In a huge win for general decency, both state Liberal premiers have backed the Indigenous Voice to Parliament. Their decision comes after weeks of Peter Dutton throwing spanners in the works as we head towards a referendum.
In a meeting of the National Cabinet on Friday, all state and territory leaders indicated they would join PM Anthony Albanese in formally supporting The Voice.
NSW Premier Dominic Perrottet and Tasmanian Premier Jeremy Rockliff broke ranks with their national counterpart to be on the right side of history.
And yes, in case you were wondering, out of the eight states and territories in Australia the libs only hold power in two of them. Lol.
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While we shouldn’t over-celebrate the Liberal Party doing the bare minimum, we can agree that this is a step in the right direction and puts an enormous amount of pressure on Dutton.
Ever since the Albanese government declared it would be holding a referendum on The Voice, the opposition leader has taken every opportunity to derail its progress.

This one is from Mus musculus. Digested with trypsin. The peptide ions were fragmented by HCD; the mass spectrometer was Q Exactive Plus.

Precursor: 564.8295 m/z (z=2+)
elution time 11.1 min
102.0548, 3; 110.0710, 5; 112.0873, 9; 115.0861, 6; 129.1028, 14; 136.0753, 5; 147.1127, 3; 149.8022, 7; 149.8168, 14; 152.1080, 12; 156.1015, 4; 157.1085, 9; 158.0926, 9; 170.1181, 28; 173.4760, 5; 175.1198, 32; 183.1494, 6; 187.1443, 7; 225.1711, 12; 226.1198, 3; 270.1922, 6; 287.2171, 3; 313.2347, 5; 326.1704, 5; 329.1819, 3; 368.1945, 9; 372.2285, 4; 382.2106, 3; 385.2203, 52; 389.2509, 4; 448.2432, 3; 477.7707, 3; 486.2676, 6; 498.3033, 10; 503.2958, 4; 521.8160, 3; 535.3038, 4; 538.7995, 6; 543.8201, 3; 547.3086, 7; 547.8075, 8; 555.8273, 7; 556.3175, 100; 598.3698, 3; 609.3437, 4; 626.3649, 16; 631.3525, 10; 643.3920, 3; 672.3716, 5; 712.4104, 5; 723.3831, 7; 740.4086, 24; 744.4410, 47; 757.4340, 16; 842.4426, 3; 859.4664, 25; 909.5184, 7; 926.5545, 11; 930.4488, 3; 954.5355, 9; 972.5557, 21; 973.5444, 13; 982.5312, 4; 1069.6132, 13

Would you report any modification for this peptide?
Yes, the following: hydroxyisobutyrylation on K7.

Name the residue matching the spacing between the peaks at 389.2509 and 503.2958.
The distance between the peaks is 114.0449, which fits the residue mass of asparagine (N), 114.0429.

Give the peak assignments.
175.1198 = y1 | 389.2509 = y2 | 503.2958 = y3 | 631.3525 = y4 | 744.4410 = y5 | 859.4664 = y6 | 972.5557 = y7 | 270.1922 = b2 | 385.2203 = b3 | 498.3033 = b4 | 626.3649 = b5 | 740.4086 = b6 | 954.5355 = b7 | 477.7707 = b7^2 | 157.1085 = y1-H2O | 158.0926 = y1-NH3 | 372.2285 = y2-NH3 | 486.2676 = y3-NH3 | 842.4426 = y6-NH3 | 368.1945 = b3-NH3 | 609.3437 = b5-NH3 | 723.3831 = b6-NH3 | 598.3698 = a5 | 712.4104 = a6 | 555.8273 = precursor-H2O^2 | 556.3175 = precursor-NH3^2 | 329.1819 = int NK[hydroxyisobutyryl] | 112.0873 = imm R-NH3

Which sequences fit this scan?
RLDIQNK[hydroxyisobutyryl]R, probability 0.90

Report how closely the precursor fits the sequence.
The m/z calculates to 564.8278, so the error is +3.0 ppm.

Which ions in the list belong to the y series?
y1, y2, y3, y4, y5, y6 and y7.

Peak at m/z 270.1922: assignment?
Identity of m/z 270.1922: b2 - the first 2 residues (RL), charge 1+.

Even after a meeting with Albanese in January, Dutton went rogue and gave media outlets a statement indicating he’d not been given enough information.
“Your approach will ensure a dangerous and divisive debate grounded in hearsay and misinformation,” Dutton said per Sky News.
“I believe you are making a catastrophic mistake in not providing accessible, clear and complete information regarding your government’s version of The Voice.”
Albanese then hit back, slamming Dutton’s words as “cheap culture war stunts”.
So even though I talked with Peter Dutton on Friday at the @McGrathFdn event, he gives a letter to multiple media outlets as “exclusive” on constitutional recognition and the Uluṟu Statement- a letter I still haven’t seen.— Anthony Albanese (@AlboMP) January 7, 2023
People are over cheap culture war stunts.
Earlier this week, Senator Patrick Dodson who is chair of the joint standing committee on Aboriginal and Torres Strait Islander affairs also slammed Dutton’s rhetoric.
“There are some out there who are pressing for more detail. They will never get enough,” the Yawuru elder said per the Sydney Morning Herald.
“Our political process is in the parliament, and that’s where the detail is always settled and proposed. So don’t get distracted by the call for more detail.”
If you’re keen to learn more about the timeline for the Indigenous Voice to Parliament, you can check out our full explainer here.
If you’d like to check out the actual question Aussies will respond to when we head to the polls for the referendum, peep our article on that here.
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